What Parents Need to Know About Pot

Marijuana has been in the news, and parents should be paying attention.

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And that seemingly benign plant of yesteryear can, in fact, be addictive: Fifteen percent of people entering a drug-abuse program reported marijuana as their primary drug of abuse in a 2002 survey. To be sure, people who abuse drugs of any kind quite often have some other psychiatric problem, such as depression or anxiety. There is some evidence, Volkow says, that people with mental disorders are more likely to become dependent on marijuana because the drug at first provides relief by boosting mood, thus conditioning the person to seek it repeatedly. Animal research also suggests that a chronically stressful environment may increase vulnerability to dependence, which could be relevant in kids exposed to chronic social stressors, she says.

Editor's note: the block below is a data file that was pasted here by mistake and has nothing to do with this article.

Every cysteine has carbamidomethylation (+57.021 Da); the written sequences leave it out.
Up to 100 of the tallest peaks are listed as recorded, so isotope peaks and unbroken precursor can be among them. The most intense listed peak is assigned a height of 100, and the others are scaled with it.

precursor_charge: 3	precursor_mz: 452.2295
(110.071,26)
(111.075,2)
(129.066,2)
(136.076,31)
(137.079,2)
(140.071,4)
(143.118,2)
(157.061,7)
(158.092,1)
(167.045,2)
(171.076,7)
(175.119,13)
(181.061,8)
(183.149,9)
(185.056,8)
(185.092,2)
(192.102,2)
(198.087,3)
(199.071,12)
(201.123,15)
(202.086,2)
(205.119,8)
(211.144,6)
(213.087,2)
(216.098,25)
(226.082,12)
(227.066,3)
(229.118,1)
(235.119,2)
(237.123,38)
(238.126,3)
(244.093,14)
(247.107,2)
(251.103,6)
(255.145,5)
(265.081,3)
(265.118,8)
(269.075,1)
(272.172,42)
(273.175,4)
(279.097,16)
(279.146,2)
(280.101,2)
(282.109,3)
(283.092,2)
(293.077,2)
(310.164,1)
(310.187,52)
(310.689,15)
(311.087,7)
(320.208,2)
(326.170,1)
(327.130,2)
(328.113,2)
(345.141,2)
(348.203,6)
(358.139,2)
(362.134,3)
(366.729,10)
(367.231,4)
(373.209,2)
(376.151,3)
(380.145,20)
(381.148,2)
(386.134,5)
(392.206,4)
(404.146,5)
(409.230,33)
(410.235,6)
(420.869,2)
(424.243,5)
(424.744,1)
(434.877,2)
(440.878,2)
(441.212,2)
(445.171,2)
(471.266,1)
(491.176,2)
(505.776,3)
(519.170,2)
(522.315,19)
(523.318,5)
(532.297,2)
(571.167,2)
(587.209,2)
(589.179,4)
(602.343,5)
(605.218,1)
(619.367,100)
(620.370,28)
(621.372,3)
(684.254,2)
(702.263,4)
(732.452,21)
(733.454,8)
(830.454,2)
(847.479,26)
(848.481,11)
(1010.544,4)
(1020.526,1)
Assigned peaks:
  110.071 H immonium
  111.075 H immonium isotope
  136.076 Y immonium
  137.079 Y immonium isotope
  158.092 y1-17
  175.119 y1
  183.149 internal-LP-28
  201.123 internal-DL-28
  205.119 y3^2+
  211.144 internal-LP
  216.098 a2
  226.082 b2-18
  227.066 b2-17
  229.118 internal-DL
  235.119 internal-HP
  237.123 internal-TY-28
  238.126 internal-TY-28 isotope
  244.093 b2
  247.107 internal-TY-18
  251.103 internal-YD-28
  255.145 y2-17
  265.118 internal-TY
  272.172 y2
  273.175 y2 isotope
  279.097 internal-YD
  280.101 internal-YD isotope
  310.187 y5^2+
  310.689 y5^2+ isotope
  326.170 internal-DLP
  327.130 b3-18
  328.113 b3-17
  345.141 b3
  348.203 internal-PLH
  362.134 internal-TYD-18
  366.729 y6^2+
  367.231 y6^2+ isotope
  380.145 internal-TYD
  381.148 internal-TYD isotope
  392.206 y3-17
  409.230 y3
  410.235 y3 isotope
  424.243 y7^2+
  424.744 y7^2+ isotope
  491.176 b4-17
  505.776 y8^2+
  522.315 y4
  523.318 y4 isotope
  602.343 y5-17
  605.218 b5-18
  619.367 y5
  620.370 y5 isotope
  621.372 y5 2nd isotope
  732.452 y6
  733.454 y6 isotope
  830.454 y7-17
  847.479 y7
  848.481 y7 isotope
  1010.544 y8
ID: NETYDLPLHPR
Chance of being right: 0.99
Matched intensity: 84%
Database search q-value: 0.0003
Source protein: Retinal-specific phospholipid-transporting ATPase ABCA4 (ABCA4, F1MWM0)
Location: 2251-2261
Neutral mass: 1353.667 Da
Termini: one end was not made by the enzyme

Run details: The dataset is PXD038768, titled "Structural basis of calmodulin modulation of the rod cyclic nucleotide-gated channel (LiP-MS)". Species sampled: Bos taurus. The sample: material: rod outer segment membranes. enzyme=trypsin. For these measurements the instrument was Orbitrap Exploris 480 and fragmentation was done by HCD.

Smoking pot bought on the street is quite a different matter than using marijuana medically to ease pain and nausea, experts argue. Indeed, in February, the American College of Physicians called for easing the ban on medical marijuana and increasing research into therapeutic effects of cannabanoid-based medications taken orally or vaporized and inhaled to avoid the harsh combustion of smoking. "When people are in pain, you don't tell them to smoke opium, you [prescribe] morphine," says Steven Childers, professor of physiology and pharmacology at Wake Forest University and a panel member on the oft-cited 1999 Institute of Medicine report, Marijuana and Medicine: Assessing the Science Base. Studies have suggested marijuana is beneficial in reducing intra-ocular pressure in glaucoma patients and those with neuropathic pain—associated with diabetes or amputation—that doesn't respond well to opioids or antidepressants. Marinol is a THC-based drug approved in the United States to battle weight loss in AIDS patients and nausea in cancer patients undergoing chemotherapy. The makers of Sativex, an oral spray approved in Canada for pain associated with multiple sclerosis and for cancer patients, are seeking approval in the United States. And medical uses, says Childers, could be of great benefit as the baby boomers grow old.